Home » Videos

All You Need Is… Time

Updated on

Article by Hurricane Capital,  @HurriCap

“The difference between successful people and very successful people is that very successful people say ‘no’ to almost everything.” –Warren Buffett

Warren Buffett is among the richest men in the world. Warren can buy pretty much anything he wants to, and more than most other people could ever dream of. Yet he seems to be frugal, not a big spender. But there’s one thing that even Warren Buffett cannot buy, and that is time.

Charlie Munger On One Of His Biggest Mistakes

Get The Full Warren Buffett Series in PDF

Get the entire 10-part series on Warren Buffett in PDF. Save it to your desktop, read it on your tablet, or email to your colleagues

Time for me is also in short supply. Working in the days and then exercising, reading and blogging at night also makes you wish you had a few more hours every day. Like Warren, I also think time is the most precious thing. One thing that I have changed lately is my presence on Twitter. Right now, I haven’t been active on Twitter at all for a few months. It just takes to much of my attention and energy. That’s why I decided, at least for now, to take a Twitter break. No tweets, no retweets, nothing.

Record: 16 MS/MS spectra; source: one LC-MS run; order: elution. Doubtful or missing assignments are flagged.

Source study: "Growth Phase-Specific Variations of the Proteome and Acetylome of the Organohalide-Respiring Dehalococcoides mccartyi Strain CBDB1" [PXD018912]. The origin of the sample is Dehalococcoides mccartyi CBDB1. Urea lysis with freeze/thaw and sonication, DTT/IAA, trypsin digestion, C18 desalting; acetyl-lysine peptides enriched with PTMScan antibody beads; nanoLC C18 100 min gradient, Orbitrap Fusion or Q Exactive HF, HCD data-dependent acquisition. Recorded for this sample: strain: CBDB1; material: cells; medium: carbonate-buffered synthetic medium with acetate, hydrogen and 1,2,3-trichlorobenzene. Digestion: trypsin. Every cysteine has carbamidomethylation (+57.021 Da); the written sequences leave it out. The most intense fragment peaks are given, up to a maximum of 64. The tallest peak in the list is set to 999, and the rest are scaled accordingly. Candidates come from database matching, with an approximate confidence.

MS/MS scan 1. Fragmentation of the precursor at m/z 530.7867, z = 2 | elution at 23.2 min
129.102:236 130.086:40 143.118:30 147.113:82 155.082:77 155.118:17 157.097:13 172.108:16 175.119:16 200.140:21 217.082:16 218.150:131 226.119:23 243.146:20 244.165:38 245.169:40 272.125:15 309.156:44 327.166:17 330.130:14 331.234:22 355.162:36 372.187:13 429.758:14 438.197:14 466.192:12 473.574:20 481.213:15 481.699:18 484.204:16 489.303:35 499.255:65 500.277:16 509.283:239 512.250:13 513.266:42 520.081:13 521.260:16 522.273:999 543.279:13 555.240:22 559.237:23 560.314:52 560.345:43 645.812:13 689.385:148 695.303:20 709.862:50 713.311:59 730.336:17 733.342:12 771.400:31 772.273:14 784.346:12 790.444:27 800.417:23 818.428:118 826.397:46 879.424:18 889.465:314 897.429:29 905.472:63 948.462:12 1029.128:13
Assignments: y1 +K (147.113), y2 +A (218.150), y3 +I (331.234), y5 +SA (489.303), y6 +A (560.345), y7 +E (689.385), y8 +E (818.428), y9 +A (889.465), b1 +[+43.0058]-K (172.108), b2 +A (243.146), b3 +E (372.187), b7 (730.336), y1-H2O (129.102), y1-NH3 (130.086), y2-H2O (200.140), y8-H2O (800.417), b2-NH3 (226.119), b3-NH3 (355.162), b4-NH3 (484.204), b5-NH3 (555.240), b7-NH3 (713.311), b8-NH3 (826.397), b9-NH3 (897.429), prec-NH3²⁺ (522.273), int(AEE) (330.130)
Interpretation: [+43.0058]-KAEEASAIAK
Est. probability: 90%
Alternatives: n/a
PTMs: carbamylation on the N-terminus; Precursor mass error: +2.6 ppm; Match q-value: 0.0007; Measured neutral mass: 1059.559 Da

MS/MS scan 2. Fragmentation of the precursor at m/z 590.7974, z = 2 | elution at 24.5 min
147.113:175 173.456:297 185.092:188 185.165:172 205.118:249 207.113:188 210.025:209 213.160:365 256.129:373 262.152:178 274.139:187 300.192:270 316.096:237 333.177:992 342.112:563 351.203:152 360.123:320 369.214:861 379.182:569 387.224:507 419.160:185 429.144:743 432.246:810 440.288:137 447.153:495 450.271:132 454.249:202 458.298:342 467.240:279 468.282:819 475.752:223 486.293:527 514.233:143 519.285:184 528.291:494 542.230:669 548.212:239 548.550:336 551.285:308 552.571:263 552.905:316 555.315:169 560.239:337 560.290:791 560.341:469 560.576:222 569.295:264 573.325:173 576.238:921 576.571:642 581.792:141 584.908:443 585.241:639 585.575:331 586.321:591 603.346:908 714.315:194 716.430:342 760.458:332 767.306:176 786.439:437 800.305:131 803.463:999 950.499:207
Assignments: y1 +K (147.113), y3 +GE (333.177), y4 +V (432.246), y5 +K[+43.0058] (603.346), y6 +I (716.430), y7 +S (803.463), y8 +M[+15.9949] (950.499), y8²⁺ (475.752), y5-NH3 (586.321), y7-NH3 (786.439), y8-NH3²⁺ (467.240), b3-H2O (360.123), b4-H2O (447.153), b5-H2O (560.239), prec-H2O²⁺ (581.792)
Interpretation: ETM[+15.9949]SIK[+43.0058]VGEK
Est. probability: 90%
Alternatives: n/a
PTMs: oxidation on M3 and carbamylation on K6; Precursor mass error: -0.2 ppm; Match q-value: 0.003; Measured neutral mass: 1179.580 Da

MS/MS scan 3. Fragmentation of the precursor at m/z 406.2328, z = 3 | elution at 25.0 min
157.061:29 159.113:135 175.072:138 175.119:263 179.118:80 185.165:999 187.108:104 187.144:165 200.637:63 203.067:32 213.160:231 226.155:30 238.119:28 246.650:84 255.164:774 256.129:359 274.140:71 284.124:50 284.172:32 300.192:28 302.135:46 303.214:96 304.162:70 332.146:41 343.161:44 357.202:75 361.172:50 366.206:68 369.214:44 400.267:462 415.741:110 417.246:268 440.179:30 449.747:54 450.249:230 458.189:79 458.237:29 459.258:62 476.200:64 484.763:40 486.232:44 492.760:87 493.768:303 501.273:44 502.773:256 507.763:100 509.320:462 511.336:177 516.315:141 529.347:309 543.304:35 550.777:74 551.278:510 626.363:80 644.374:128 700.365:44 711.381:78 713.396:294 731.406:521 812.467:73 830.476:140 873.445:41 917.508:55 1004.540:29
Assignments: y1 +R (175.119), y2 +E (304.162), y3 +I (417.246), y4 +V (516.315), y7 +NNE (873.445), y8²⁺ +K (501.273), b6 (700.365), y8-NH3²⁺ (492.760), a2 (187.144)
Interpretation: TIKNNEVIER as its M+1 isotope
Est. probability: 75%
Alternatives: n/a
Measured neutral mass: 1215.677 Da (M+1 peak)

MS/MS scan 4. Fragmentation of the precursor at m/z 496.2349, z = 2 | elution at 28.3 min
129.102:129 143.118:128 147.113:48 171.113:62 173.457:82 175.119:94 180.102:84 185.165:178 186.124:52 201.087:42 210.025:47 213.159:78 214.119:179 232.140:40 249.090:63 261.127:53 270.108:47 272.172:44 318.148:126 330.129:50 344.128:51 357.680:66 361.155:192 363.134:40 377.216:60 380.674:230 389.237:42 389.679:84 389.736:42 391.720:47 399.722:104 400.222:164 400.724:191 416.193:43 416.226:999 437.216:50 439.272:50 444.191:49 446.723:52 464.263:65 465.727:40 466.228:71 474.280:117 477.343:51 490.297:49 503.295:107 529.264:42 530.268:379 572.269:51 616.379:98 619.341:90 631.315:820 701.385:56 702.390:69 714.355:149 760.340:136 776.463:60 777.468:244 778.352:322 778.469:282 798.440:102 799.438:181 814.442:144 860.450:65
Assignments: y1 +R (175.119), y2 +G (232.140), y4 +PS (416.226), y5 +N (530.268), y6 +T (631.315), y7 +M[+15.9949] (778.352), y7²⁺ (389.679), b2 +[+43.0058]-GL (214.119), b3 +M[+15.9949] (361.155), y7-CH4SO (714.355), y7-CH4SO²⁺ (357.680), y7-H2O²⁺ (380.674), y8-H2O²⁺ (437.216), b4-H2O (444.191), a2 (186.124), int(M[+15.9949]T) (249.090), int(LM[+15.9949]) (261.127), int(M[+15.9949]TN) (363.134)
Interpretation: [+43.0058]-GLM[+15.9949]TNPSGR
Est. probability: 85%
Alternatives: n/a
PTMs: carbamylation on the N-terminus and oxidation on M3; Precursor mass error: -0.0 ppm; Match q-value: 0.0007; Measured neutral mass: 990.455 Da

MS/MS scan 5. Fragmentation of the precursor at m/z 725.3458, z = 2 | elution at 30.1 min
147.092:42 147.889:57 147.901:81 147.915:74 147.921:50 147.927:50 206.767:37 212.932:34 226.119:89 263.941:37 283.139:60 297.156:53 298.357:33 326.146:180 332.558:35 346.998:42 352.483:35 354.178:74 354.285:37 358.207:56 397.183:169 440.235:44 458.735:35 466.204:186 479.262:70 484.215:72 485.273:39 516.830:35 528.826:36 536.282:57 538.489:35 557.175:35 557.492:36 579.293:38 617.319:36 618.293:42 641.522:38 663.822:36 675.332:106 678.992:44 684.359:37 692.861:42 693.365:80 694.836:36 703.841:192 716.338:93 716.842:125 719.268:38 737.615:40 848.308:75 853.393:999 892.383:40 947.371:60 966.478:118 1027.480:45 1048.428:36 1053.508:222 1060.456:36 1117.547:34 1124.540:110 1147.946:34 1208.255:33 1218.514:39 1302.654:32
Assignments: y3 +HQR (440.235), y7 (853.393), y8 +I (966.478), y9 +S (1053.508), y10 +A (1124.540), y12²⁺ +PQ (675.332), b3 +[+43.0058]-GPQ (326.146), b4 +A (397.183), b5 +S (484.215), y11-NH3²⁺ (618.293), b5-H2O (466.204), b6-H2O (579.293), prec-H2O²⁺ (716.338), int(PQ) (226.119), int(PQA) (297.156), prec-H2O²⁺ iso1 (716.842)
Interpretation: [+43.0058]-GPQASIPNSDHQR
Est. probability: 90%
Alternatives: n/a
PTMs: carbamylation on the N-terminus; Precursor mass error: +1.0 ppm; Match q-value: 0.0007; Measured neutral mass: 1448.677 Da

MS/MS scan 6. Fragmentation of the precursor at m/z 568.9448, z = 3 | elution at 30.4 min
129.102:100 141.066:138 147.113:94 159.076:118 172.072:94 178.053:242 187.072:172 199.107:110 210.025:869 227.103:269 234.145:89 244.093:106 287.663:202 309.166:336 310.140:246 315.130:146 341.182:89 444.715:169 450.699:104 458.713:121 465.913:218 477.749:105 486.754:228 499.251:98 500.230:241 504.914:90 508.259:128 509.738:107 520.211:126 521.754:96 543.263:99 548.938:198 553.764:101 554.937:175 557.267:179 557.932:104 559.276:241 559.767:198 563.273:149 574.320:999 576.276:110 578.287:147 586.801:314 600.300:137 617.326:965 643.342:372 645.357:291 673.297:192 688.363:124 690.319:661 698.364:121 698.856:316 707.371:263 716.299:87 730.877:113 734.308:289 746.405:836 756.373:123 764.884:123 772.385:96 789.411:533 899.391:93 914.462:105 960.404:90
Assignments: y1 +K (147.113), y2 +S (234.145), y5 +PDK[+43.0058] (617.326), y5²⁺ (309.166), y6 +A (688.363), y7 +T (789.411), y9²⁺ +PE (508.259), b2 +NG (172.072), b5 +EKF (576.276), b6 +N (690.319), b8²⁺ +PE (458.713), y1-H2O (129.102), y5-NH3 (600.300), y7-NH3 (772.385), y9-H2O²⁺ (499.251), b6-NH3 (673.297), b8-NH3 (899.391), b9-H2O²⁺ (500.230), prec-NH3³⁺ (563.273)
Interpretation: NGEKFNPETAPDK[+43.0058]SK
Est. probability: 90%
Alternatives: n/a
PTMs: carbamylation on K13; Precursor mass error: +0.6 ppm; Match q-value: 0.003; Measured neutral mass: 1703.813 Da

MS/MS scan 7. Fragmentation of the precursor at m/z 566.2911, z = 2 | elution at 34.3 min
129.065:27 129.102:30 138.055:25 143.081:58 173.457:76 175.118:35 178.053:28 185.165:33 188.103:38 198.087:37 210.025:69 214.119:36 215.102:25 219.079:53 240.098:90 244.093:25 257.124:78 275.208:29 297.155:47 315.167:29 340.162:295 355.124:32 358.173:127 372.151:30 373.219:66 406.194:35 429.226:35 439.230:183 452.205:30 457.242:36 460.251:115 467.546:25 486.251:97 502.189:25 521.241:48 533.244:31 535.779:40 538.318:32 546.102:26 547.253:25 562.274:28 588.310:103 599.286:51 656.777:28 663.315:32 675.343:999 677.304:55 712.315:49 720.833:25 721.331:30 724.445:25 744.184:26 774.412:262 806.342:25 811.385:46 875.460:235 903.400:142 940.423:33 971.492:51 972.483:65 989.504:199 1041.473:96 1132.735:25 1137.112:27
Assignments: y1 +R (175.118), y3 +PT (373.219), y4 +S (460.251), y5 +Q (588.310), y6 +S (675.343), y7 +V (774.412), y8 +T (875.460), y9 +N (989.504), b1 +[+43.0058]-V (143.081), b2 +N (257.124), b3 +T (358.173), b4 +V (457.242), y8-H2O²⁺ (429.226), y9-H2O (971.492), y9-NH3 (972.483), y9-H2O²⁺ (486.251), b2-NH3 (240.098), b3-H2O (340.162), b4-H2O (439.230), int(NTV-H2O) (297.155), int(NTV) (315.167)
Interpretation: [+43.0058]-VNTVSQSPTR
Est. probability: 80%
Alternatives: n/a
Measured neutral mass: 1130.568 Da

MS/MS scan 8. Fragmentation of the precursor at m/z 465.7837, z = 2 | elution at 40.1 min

So, let’s see what old Warren has to say about time. Here’s a brief transcript from a Charlie Rose interview.

Warren Buffett: I mean I can buy anything I want basically, but I can’t buy time.

Charlie Rose: And so to to have time is the most precious thing you can have?

Warren Buffett: Yes, I better be careful with it. There is no way I will be able to buy more time.

Charlie Rose: And living in Omaha makes that easy?

Warren Buffett: That makes it a lot easier. I, for 50 whatever, well for 54 years I spent five minutes going each way now. Just imagine that was a half an hour each way. You know. I know the words to a lot more songs and that’s about it.

Charlie Rose: It adds up. Doesn’t it?

Warren Buffett: It really adds up. Now if you’re doing an hour a day difference coming and going that’s two and a half percent of the person’s work week. That means 40 years you’re talking about a year.

Source: YouTube – Wisdom From Warren Buffett (2017)

 

Leave a Comment